Author: Kevin Ceulemans
The current COVID-19 Crisis is not the first crisis we’ve had to face since the start of the 21st century. The year 2000 marked the burst of the Dotcom Bubble and later that decade, in 2008, we were confronted with the global Financial Crisis. BrightWolves compared the expected economical impact of the current COVID-19 Crisis, on Belgium, with the two earlier crises of our century.
As our world became increasingly globalized and interconnected, it also favoured the global spread of crises which is what we’re seeing today. The virus outbreak in Wuhan (China), rippled through Europe, continued its path to the Americas and is now starting to hit emerging countries.
The negative impact of the crisis on our GDP
The lockdown measures put in place in the majority of countries have (on April 1st) impacted more than 3,5 Billion citizens (50% of the world population) yet freezing more than 80% of global GDP. Looking back at the Dotcom Bubble burst, the Belgian economy was only mildly affected. GDP growth decreased from +3,7% in 2000 to +1,1% a year later. The Financial Crisis had a greater impact, the GDP decreased to -2,0% in 2009 but recovered in 2010 going back up to +2,9%. When we look at the COVID-19 Crisis, which is still in its early stages, forecasts are alarming. KBC economics are estimating to see a GDP drop of -9,5%, decreasing the Belgian GDP 5 times more compared to the 2008’s Financial Crisis.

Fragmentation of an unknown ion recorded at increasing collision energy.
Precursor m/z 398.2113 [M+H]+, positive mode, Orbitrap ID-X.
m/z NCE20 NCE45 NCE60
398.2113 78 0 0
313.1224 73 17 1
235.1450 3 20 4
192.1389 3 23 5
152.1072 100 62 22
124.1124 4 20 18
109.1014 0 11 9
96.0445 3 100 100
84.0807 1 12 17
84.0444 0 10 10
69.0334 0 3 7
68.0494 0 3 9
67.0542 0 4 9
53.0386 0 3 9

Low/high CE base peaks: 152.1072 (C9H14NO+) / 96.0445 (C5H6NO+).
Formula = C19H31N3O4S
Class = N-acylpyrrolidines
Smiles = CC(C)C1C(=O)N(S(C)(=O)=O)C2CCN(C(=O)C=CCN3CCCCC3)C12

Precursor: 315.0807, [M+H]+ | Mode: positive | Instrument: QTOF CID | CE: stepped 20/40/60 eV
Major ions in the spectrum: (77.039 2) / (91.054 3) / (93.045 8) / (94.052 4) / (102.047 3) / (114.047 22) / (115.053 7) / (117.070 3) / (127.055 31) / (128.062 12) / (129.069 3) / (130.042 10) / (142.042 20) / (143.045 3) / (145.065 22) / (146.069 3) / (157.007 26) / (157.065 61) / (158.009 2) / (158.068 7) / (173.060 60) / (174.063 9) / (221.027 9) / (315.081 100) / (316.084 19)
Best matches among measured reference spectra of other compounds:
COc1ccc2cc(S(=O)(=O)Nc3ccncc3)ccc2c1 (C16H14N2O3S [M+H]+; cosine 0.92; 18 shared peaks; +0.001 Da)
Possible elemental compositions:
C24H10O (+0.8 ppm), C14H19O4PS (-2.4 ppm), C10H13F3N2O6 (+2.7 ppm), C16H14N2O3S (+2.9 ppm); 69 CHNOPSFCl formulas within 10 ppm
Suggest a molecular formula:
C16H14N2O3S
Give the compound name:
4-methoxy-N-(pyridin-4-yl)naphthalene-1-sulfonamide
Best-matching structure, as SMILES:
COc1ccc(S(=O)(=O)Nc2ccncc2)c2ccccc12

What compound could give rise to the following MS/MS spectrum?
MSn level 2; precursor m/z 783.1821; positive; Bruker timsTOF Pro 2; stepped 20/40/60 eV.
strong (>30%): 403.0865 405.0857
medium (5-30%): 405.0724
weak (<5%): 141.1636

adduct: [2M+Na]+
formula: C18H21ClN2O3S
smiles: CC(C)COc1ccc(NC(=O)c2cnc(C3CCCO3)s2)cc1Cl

Rapid increase of temporary unemployment
Unemployment during the Dotcom Crisis and the Financial Crisis remained quite stable and (6,6% and 7,0% respectively), both reached a peak of 8,5% in 2005 and 2015, respectively. Looking at recent numbers for the COVID-19 Crisis, we see that the total paralysis of the economic activity since the end of March has put more than 25% of the Belgian workforce under temporary unemployment. To date, it is still unclear if and when Belgium will be able to restore the numbers to its pre-COVID-19 unemployment rate of ~5,2%.
Governments and consumers response to the crisis
Extreme times call for extreme measures. Most governments embody a ‘whatever it takes’ mentality not only towards their national health situation but also to keep their economy afloat. For example, by trying to avoid a sharp drop in credit facilities for SMEs, as witnessed in both the Dotcom Crisis and the Financial Crisis. The current measures taken by the government entail among other things a drastic facilitation of the application procedure for temporary unemployment, corona nuisance allowances and bank loan guarantees.
When we look at the consumer side of this crisis, we can tell that they’re adapting as the crisis evolves. After an initial stock piling rush, consumers are now shifting towards online shopping benefiting both international players, such as Amazon, as well as local e-shops. On the long term, BrightWolves research shows trends towards more simplicity, less consumer spending and an increase of green consumerism. Looking at pricing, it remains unclear at this stage whether prices will deflate similarly as during Financial Crisis. This will depend on whether or not demand and supply will recover at the same pace.
What about the recovery?
While the short-term impact is indisputable (Belgian GDP -9,5%), the long-term impact will strongly depend on the governments’ abilities to turn the tide. A rapid V-shaped recovery, a downward spiral, a slower U-shaped, or even L-shaped recovery are possibilities. We cannot tell how fast we will recover from this crisis but we’re all in this together and BrightWolves is positive that we will recover from this!